But there are reasons to be hopeful. For people wanting to take only a short break and return to their old job, funding bodies are beginning to build this into their structure. The legislation entitled 'Fulfilling the Potential of Women in Academic Science and Engineering' that has just passed through the US House of Representatives, which mandates that federal funding agencies build in extensions for caregivers, is an encouraging sign. Similar initiatives are now being phased in across the European Union.

    Other positive initiatives are also welcome. The UKRC has worked with the Open University in the UK to develop a short 10-week course for anyone who has worked in or studied science and engineering to analyze the opportunities in this sector and develop a plan for returning to work.

    The UK Institute of Physics has a booklet that is free to download from its website entitled Best Practice in Career-Break Management. Their guidance shows that planning ahead is the key to a successful return, whether one is taking a short break and returning to the same job or the intention is to take a break for several years. Their advice includes retaining membership of professional institutions or bodies and using this as a way of maintaining professional networks. Finding a mentor can help enormously, as can joining a university library, which in the UK are often open to the public, providing access to scientific journals. Other options are to attend scientific conferences (some society conferences are reasonably priced) or to tutor for adult education courses or for the Open University. A Nature Podcast entitled “Career Breaks for Women” (http://www.nature.com/naturejobs/career-toolkit/podcasts/archive/index.html) on the subject might also prompt some ideas.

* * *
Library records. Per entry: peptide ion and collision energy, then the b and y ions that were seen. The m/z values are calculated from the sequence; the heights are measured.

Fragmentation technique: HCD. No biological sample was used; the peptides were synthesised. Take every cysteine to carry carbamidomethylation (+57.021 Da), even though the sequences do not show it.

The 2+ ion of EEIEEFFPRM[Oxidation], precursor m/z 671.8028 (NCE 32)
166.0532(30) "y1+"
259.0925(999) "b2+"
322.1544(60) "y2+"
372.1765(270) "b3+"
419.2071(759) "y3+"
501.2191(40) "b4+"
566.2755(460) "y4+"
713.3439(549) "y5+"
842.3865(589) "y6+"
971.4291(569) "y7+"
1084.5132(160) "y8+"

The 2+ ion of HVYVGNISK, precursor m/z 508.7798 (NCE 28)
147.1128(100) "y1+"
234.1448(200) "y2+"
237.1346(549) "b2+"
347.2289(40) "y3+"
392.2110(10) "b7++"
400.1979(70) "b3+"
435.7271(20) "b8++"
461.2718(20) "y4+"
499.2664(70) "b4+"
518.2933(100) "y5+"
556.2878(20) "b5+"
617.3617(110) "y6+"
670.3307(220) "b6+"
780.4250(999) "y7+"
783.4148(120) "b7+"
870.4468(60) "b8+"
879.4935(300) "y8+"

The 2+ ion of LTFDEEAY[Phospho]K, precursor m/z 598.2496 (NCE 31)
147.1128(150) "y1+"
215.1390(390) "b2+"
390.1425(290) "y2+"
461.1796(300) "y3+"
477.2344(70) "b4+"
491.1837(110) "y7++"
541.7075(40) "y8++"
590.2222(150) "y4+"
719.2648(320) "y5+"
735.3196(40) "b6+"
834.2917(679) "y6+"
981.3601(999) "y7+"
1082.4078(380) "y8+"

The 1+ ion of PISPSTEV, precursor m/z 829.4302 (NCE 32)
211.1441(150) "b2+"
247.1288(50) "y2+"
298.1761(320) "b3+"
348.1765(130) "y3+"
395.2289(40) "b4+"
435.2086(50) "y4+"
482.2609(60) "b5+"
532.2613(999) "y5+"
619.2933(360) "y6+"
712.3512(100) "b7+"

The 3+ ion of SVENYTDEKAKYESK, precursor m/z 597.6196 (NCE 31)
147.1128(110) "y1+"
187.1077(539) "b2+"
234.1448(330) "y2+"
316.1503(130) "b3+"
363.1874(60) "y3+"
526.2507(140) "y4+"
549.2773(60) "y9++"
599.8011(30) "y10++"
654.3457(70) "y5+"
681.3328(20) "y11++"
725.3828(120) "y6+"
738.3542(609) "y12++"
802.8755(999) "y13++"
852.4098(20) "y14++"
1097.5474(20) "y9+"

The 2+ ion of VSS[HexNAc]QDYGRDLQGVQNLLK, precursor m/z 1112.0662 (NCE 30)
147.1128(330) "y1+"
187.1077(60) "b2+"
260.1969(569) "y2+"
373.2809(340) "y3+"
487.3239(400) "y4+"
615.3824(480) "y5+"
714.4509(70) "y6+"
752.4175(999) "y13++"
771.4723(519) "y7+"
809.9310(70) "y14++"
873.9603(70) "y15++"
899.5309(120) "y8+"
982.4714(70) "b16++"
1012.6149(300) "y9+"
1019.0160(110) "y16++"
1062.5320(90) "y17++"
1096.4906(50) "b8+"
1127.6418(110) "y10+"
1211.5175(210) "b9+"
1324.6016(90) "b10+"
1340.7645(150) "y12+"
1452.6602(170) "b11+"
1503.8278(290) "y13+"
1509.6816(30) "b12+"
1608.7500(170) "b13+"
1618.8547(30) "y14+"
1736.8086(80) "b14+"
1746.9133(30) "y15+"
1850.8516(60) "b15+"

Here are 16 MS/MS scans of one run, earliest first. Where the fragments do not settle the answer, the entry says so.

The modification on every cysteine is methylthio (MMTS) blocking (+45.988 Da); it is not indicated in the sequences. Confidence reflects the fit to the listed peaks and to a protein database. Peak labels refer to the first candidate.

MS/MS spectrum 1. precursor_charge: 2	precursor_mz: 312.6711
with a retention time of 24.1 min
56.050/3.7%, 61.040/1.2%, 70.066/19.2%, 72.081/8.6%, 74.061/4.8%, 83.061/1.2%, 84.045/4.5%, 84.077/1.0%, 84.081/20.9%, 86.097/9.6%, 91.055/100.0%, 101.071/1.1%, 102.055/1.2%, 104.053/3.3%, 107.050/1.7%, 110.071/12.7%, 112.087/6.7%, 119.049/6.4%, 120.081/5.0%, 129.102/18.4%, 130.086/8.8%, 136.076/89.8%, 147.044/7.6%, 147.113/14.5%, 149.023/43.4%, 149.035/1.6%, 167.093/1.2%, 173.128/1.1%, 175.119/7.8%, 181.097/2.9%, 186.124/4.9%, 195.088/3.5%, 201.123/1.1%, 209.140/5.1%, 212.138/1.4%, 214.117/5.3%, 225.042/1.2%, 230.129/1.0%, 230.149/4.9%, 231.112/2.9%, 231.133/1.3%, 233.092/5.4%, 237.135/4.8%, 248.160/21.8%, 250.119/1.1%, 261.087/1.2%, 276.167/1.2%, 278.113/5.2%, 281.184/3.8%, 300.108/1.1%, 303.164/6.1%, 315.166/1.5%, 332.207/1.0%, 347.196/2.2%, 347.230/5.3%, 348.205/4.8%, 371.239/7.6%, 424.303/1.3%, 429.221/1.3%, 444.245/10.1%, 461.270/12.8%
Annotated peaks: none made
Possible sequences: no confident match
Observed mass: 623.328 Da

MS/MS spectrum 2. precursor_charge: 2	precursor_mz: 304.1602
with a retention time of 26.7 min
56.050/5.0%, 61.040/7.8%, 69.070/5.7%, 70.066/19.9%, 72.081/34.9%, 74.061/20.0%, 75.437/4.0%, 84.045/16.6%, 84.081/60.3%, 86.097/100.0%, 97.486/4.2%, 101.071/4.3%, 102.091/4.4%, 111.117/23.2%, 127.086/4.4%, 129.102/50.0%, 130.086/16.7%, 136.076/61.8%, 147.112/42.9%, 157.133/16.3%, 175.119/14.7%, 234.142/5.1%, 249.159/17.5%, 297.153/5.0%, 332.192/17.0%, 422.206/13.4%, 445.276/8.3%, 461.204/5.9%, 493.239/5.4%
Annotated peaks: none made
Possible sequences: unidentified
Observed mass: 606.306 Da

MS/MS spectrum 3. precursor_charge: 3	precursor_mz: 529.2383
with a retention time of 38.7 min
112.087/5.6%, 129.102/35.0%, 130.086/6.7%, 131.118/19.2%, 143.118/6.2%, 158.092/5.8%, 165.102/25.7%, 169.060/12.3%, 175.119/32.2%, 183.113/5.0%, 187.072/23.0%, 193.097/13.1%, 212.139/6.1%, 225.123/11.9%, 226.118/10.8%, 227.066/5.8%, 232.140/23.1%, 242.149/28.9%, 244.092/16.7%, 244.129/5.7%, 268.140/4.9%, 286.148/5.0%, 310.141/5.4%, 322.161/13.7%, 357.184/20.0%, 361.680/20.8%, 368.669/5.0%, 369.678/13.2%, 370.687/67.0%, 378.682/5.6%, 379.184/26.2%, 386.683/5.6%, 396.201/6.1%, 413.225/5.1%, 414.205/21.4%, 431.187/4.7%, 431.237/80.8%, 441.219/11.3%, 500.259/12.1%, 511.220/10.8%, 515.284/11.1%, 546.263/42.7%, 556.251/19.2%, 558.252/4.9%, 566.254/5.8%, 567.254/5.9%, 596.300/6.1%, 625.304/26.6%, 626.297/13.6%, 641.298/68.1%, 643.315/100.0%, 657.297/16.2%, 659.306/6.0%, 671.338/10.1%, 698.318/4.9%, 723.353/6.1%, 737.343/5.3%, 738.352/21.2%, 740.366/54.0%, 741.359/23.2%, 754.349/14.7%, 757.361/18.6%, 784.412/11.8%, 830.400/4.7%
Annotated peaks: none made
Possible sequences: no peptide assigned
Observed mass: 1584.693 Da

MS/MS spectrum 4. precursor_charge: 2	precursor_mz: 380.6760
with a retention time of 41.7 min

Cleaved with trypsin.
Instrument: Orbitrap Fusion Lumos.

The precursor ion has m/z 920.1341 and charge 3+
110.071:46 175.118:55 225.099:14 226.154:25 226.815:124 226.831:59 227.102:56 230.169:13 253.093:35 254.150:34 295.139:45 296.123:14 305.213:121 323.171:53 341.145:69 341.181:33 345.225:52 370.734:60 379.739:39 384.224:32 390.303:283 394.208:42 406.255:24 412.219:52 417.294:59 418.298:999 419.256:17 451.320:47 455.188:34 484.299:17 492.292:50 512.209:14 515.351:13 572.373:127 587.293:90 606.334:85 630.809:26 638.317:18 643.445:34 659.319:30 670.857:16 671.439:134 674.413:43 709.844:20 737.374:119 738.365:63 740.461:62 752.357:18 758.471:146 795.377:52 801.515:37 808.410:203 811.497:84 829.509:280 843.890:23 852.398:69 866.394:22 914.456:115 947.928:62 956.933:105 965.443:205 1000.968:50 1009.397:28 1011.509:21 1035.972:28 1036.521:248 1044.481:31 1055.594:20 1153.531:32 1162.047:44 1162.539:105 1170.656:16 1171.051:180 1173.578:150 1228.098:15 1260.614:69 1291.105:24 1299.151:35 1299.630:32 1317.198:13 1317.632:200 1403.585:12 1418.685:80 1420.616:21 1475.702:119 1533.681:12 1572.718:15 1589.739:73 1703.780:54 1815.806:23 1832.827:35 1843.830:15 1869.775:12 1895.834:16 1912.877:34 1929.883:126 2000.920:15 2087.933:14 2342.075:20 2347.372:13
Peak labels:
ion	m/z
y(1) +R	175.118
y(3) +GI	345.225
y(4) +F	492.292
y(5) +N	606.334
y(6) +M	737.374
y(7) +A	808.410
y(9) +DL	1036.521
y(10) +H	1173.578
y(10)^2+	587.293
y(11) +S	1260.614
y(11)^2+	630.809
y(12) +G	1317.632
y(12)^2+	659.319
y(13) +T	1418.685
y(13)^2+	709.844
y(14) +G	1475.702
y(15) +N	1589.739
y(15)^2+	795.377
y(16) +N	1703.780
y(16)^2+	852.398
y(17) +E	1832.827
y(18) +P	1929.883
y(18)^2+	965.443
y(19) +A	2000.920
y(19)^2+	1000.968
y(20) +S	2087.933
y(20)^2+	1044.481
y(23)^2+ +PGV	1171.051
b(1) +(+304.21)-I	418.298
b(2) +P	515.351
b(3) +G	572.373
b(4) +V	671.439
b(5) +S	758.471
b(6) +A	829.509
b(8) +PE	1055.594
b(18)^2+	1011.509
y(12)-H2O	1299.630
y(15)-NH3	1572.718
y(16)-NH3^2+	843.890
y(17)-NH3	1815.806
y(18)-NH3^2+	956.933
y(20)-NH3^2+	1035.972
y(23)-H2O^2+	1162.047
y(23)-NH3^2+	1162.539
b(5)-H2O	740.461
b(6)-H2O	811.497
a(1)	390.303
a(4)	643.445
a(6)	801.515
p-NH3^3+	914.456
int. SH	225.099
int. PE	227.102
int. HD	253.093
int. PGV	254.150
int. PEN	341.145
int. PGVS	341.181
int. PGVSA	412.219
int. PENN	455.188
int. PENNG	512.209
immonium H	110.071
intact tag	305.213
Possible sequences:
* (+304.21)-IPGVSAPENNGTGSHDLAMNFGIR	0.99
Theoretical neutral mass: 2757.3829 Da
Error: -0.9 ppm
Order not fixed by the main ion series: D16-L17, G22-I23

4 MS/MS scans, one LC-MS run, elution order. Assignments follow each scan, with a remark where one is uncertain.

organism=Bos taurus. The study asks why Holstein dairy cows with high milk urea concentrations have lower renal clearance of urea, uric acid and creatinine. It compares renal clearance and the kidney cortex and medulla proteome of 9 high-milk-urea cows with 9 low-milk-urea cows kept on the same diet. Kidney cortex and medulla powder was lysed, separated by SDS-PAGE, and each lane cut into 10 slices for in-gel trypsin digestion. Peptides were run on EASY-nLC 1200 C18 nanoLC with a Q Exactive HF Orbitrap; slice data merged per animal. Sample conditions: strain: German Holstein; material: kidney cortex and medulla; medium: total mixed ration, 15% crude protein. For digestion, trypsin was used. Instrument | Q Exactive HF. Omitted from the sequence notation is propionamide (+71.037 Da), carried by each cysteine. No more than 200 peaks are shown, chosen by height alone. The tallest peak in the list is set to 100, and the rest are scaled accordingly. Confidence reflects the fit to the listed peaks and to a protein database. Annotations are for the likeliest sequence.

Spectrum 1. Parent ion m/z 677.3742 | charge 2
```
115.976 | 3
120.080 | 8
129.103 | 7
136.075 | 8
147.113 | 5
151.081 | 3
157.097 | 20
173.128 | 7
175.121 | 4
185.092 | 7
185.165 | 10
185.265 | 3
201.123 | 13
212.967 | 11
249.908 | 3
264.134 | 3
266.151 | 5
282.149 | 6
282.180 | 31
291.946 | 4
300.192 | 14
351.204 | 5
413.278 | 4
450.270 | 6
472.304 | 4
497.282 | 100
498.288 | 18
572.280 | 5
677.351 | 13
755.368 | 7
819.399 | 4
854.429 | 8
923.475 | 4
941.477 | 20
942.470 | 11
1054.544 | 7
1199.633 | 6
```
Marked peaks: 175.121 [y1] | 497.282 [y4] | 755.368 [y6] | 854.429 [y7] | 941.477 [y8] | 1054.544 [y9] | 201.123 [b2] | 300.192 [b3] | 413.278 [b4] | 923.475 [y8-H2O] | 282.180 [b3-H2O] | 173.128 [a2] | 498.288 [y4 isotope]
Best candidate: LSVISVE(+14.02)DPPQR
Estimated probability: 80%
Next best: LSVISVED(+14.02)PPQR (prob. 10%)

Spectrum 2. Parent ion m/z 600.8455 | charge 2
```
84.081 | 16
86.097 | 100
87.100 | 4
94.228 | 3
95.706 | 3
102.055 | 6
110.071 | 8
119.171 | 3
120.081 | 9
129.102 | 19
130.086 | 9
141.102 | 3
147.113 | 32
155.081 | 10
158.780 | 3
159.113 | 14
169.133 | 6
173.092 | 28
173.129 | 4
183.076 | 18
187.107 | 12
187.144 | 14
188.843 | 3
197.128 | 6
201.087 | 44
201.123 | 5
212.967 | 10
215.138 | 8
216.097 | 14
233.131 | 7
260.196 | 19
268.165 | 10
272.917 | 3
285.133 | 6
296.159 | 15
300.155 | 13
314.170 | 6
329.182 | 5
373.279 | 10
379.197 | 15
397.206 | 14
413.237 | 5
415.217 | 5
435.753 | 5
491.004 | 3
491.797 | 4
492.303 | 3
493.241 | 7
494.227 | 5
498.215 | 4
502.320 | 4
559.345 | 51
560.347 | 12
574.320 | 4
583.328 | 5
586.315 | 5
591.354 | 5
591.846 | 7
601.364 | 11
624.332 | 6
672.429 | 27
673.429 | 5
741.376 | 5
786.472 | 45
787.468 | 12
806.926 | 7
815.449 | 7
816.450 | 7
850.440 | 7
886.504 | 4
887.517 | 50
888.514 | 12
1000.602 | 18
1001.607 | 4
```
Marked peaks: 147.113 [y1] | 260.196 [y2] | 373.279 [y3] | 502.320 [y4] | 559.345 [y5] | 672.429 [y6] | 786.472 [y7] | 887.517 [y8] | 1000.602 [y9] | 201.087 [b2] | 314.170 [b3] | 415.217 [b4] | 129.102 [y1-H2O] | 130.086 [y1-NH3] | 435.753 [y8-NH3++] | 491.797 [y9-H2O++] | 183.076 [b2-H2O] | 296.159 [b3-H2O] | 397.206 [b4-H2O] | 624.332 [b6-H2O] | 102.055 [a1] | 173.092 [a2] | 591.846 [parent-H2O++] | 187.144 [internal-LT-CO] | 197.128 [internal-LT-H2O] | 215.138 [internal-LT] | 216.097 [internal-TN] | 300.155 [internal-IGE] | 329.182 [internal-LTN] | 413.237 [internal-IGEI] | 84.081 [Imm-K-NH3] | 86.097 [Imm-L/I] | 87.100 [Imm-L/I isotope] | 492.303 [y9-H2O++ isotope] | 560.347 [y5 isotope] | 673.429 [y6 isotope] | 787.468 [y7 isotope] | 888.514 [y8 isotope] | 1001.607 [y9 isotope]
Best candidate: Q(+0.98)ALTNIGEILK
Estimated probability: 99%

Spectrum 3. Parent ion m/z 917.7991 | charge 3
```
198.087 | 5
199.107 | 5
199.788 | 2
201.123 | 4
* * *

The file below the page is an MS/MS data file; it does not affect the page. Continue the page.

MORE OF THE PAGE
Returners need accessible, relevant advice on science and engineering and a supportive environment, as well as a fair chance to be employed. It is impossible to predict whether the scientist juggling so many commitments will one day win the Nobel Prize.